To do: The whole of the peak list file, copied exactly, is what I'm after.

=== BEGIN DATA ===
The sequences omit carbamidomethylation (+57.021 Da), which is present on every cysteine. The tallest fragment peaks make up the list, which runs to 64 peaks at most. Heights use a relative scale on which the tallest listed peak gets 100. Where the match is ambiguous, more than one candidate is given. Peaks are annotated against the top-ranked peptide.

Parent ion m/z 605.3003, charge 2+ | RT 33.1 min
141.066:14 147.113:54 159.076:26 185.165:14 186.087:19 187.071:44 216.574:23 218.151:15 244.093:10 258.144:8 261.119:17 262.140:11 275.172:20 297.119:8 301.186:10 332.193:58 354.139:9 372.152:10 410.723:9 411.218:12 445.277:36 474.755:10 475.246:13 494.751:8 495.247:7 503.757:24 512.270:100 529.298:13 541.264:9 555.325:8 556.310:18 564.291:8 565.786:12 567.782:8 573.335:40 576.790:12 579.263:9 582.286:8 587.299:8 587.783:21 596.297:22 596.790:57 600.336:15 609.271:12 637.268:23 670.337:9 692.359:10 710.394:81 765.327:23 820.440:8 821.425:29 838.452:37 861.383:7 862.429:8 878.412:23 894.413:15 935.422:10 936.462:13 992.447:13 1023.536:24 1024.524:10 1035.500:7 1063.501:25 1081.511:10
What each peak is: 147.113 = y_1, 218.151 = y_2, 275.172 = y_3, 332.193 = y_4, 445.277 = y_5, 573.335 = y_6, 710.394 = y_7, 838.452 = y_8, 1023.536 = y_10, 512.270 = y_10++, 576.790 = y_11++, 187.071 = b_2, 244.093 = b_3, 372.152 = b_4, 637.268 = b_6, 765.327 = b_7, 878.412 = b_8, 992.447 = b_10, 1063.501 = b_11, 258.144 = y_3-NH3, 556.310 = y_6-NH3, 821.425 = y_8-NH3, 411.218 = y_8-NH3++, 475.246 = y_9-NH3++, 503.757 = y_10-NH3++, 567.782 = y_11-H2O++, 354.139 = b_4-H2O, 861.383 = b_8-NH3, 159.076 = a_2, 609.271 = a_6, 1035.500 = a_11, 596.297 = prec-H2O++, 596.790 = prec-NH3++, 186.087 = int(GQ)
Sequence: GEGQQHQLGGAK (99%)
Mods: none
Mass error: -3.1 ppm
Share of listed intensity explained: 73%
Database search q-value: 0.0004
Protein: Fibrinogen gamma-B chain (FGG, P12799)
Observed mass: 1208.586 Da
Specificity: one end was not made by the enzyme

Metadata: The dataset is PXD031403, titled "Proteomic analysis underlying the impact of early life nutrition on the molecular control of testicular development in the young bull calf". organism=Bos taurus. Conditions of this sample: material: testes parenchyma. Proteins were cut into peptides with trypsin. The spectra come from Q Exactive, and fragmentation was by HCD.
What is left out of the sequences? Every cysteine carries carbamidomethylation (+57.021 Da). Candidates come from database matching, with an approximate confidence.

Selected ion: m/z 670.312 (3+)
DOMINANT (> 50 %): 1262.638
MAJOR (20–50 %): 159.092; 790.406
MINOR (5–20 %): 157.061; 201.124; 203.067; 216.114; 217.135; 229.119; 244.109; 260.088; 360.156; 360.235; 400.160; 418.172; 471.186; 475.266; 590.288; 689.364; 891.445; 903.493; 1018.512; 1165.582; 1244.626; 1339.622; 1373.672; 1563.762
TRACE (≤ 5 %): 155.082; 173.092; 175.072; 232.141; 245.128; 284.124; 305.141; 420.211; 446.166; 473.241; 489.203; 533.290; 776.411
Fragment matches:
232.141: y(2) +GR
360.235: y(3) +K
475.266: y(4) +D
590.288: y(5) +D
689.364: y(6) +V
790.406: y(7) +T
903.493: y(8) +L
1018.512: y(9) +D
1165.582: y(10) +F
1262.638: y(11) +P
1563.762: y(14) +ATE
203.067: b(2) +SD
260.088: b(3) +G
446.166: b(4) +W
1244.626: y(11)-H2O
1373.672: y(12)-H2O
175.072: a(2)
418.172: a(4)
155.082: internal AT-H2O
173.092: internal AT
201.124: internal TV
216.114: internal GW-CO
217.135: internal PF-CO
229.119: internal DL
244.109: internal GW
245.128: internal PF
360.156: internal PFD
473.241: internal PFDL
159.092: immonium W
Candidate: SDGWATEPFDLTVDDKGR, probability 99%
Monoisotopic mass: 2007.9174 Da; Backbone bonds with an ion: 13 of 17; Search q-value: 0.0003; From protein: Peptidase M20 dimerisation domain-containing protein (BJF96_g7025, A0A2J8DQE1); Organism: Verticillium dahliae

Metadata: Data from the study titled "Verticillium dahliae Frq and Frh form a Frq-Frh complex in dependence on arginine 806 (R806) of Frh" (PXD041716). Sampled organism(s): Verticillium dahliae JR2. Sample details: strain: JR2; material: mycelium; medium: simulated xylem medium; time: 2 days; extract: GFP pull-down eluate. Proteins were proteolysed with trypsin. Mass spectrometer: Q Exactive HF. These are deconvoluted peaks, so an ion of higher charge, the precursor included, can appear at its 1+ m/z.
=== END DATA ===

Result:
The sequences omit carbamidomethylation (+57.021 Da), which is present on every cysteine. The tallest fragment peaks make up the list, which runs to 64 peaks at most. Heights use a relative scale on which the tallest listed peak gets 100. Where the match is ambiguous, more than one candidate is given. Peaks are annotated against the top-ranked peptide.

Parent ion m/z 605.3003, charge 2+ | RT 33.1 min
141.066:14 147.113:54 159.076:26 185.165:14 186.087:19 187.071:44 216.574:23 218.151:15 244.093:10 258.144:8 261.119:17 262.140:11 275.172:20 297.119:8 301.186:10 332.193:58 354.139:9 372.152:10 410.723:9 411.218:12 445.277:36 474.755:10 475.246:13 494.751:8 495.247:7 503.757:24 512.270:100 529.298:13 541.264:9 555.325:8 556.310:18 564.291:8 565.786:12 567.782:8 573.335:40 576.790:12 579.263:9 582.286:8 587.299:8 587.783:21 596.297:22 596.790:57 600.336:15 609.271:12 637.268:23 670.337:9 692.359:10 710.394:81 765.327:23 820.440:8 821.425:29 838.452:37 861.383:7 862.429:8 878.412:23 894.413:15 935.422:10 936.462:13 992.447:13 1023.536:24 1024.524:10 1035.500:7 1063.501:25 1081.511:10
What each peak is: 147.113 = y_1, 218.151 = y_2, 275.172 = y_3, 332.193 = y_4, 445.277 = y_5, 573.335 = y_6, 710.394 = y_7, 838.452 = y_8, 1023.536 = y_10, 512.270 = y_10++, 576.790 = y_11++, 187.071 = b_2, 244.093 = b_3, 372.152 = b_4, 637.268 = b_6, 765.327 = b_7, 878.412 = b_8, 992.447 = b_10, 1063.501 = b_11, 258.144 = y_3-NH3, 556.310 = y_6-NH3, 821.425 = y_8-NH3, 411.218 = y_8-NH3++, 475.246 = y_9-NH3++, 503.757 = y_10-NH3++, 567.782 = y_11-H2O++, 354.139 = b_4-H2O, 861.383 = b_8-NH3, 159.076 = a_2, 609.271 = a_6, 1035.500 = a_11, 596.297 = prec-H2O++, 596.790 = prec-NH3++, 186.087 = int(GQ)
Sequence: GEGQQHQLGGAK (99%)
Mods: none
Mass error: -3.1 ppm
Share of listed intensity explained: 73%
Database search q-value: 0.0004
Protein: Fibrinogen gamma-B chain (FGG, P12799)
Observed mass: 1208.586 Da
Specificity: one end was not made by the enzyme

Metadata: The dataset is PXD031403, titled "Proteomic analysis underlying the impact of early life nutrition on the molecular control of testicular development in the young bull calf". organism=Bos taurus. Conditions of this sample: material: testes parenchyma. Proteins were cut into peptides with trypsin. The spectra come from Q Exactive, and fragmentation was by HCD.
What is left out of the sequences? Every cysteine carries carbamidomethylation (+57.021 Da). Candidates come from database matching, with an approximate confidence.

Selected ion: m/z 670.312 (3+)
DOMINANT (> 50 %): 1262.638
MAJOR (20–50 %): 159.092; 790.406
MINOR (5–20 %): 157.061; 201.124; 203.067; 216.114; 217.135; 229.119; 244.109; 260.088; 360.156; 360.235; 400.160; 418.172; 471.186; 475.266; 590.288; 689.364; 891.445; 903.493; 1018.512; 1165.582; 1244.626; 1339.622; 1373.672; 1563.762
TRACE (≤ 5 %): 155.082; 173.092; 175.072; 232.141; 245.128; 284.124; 305.141; 420.211; 446.166; 473.241; 489.203; 533.290; 776.411
Fragment matches:
232.141: y(2) +GR
360.235: y(3) +K
475.266: y(4) +D
590.288: y(5) +D
689.364: y(6) +V
790.406: y(7) +T
903.493: y(8) +L
1018.512: y(9) +D
1165.582: y(10) +F
1262.638: y(11) +P
1563.762: y(14) +ATE
203.067: b(2) +SD
260.088: b(3) +G
446.166: b(4) +W
1244.626: y(11)-H2O
1373.672: y(12)-H2O
175.072: a(2)
418.172: a(4)
155.082: internal AT-H2O
173.092: internal AT
201.124: internal TV
216.114: internal GW-CO
217.135: internal PF-CO
229.119: internal DL
244.109: internal GW
245.128: internal PF
360.156: internal PFD
473.241: internal PFDL
159.092: immonium W
Candidate: SDGWATEPFDLTVDDKGR, probability 99%
Monoisotopic mass: 2007.9174 Da; Backbone bonds with an ion: 13 of 17; Search q-value: 0.0003; From protein: Peptidase M20 dimerisation domain-containing protein (BJF96_g7025, A0A2J8DQE1); Organism: Verticillium dahliae

Metadata: Data from the study titled "Verticillium dahliae Frq and Frh form a Frq-Frh complex in dependence on arginine 806 (R806) of Frh" (PXD041716). Sampled organism(s): Verticillium dahliae JR2. Sample details: strain: JR2; material: mycelium; medium: simulated xylem medium; time: 2 days; extract: GFP pull-down eluate. Proteins were proteolysed with trypsin. Mass spectrometer: Q Exactive HF. These are deconvoluted peaks, so an ion of higher charge, the precursor included, can appear at its 1+ m/z.